This week our writers return to MUBIVIEWS with the classic American vigilante film TAXI DRIVER (Martin Scorsese 1976). As a regular favourite on lists of the greatest film of all time, what will our writers make of this critically acclaimed Neo-noir
Isolation is the most prominent and recurring theme throughout TAXI DRIVER (Martin Scorsese 1976) and Travis Bickle (Robert De Niro) is a lonely and detached outcast throughout the film. In what is arguably the film’s most iconic scene, Travis practises with a gun in the mirror, evidence of his depressed and isolated mindset and represented by a subtle camera movement. While we are originally introduced to Travis in this scene as he sets himself up in front of the mirror, the camera quickly becomes the mirror, reflecting Travis exactly how he sees himself as he repeats the same words while confronting his own image: "You talkin' to me?"
While at first Travis’s words could be interpreted as being directed at the audience, the mise-en-scène tells a different story entirely. As Travis asks his reflection who he is talking to, the noticeable de-centring of the character as he appears to the right of the screen, not looking ahead but instead to his left, combined with the diegetic sounds of the world outside creates a scene that echoes and questions Travis's psychological state. Furthermore, the hustle and bustle of the outside world reflects the demons that Travis battles as an isolated character with past traumas and his anger at society is represented by the recurring presence of these overwhelming sounds throughout the sequence.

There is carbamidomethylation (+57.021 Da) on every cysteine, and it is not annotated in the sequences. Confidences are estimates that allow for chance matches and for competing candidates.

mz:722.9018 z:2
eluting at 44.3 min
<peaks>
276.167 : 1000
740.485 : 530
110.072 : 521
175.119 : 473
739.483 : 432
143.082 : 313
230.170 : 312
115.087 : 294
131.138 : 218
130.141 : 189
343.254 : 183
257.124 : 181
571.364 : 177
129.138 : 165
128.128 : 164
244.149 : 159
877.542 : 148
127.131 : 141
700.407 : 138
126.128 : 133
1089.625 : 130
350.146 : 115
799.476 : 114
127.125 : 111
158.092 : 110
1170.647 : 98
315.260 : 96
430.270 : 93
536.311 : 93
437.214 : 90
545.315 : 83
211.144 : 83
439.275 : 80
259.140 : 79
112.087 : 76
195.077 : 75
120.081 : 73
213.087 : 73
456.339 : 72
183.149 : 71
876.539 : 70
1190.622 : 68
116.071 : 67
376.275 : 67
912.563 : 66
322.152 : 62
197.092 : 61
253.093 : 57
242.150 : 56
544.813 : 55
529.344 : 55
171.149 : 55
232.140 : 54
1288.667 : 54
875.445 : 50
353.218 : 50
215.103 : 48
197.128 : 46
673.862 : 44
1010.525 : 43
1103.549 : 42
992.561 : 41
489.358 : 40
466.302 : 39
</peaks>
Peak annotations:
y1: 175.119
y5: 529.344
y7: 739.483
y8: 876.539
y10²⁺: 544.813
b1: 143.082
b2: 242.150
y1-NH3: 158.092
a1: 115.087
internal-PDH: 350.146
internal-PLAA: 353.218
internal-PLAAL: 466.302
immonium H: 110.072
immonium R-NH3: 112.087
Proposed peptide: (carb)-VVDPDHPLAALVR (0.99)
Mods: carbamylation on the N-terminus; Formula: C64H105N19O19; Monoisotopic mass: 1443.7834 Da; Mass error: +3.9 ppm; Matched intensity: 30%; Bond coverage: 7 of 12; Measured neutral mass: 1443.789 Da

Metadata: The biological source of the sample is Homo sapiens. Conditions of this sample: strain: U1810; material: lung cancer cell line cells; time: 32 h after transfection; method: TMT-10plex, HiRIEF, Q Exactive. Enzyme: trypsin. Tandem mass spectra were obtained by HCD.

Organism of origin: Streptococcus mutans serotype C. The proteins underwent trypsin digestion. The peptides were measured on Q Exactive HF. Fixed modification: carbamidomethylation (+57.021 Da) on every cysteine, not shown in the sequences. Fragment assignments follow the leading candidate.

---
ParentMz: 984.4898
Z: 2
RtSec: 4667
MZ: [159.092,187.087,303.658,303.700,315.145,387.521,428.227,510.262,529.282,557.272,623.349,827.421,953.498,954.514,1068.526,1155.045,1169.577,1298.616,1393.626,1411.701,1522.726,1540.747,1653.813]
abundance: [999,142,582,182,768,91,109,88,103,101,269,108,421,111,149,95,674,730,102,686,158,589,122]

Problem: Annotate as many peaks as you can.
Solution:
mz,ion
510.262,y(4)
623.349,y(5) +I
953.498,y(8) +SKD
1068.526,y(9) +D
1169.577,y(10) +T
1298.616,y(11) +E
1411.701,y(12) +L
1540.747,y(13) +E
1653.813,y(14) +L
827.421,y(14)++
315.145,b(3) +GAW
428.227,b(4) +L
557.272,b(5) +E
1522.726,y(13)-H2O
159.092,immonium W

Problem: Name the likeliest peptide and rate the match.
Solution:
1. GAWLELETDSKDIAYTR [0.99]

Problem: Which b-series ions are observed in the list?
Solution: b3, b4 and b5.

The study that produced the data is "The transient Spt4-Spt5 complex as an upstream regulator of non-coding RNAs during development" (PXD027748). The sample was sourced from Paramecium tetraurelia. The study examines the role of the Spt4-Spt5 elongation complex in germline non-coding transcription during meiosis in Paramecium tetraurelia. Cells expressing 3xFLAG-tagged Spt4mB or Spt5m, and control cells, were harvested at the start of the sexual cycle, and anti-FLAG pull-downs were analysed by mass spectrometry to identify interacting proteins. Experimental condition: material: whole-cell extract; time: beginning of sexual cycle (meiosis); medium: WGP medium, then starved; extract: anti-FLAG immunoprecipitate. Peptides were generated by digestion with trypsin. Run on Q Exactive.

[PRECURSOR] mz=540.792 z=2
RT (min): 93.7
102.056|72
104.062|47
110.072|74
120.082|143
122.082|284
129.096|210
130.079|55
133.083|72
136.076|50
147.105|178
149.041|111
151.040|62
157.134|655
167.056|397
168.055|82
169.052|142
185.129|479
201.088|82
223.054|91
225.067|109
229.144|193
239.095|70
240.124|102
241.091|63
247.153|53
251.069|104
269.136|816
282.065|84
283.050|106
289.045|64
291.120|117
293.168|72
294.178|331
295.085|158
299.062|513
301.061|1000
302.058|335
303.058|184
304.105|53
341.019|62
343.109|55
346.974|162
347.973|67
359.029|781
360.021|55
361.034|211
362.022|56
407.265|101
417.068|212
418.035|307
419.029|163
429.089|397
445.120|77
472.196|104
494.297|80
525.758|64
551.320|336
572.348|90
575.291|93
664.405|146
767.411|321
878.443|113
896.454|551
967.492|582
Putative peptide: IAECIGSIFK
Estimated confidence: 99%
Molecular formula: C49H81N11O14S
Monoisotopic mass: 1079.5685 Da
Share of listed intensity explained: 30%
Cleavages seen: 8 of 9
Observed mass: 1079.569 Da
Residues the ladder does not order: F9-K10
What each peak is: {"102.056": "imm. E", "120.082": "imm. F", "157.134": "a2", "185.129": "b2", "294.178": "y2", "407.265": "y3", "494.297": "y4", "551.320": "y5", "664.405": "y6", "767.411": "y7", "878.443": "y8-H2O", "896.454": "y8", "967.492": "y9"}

The scene in its entirety reflects insanity, as evidenced when Travis repeatedly asks his reflection the same question. This is followed by the repetition of words from his diary, intercut with scenes of him lying down and attempting to sleep. These moments signify a character with little grasp on reality, instead being governed by his thoughts with the same question running through his head. In this way, Travis is not confronting a potential antagonist in the mirror scene but rather himself as his grasp on sanity continues to slip away.
Every day this week a different writer will provide their perspective on our MUBIVIEWS film and each post will be open to comments from our readers. Watch TAXI DRIVER on mubi.com until 4 July 2017 and join the discussion!
One MUBI film, five perspectives, endless possibilities.